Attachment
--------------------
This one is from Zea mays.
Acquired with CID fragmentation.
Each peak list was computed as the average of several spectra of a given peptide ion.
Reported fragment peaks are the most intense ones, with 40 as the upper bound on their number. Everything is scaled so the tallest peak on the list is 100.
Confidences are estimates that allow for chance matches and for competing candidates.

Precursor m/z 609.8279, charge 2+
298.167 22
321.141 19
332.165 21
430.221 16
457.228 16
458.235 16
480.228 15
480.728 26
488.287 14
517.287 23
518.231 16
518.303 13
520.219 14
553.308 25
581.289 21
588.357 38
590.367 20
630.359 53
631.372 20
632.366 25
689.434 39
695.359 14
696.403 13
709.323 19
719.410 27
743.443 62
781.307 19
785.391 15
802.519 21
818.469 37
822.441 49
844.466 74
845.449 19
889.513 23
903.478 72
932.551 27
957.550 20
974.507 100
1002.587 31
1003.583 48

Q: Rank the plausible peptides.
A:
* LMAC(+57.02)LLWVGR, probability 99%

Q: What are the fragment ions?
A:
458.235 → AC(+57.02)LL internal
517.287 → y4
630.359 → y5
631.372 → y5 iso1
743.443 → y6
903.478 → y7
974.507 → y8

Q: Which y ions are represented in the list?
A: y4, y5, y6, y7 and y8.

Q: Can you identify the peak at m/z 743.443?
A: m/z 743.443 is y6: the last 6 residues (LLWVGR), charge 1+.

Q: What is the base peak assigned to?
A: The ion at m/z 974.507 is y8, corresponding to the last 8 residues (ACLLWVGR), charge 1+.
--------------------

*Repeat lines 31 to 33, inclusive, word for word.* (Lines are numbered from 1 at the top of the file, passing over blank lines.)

719.410 27
743.443 62
781.307 19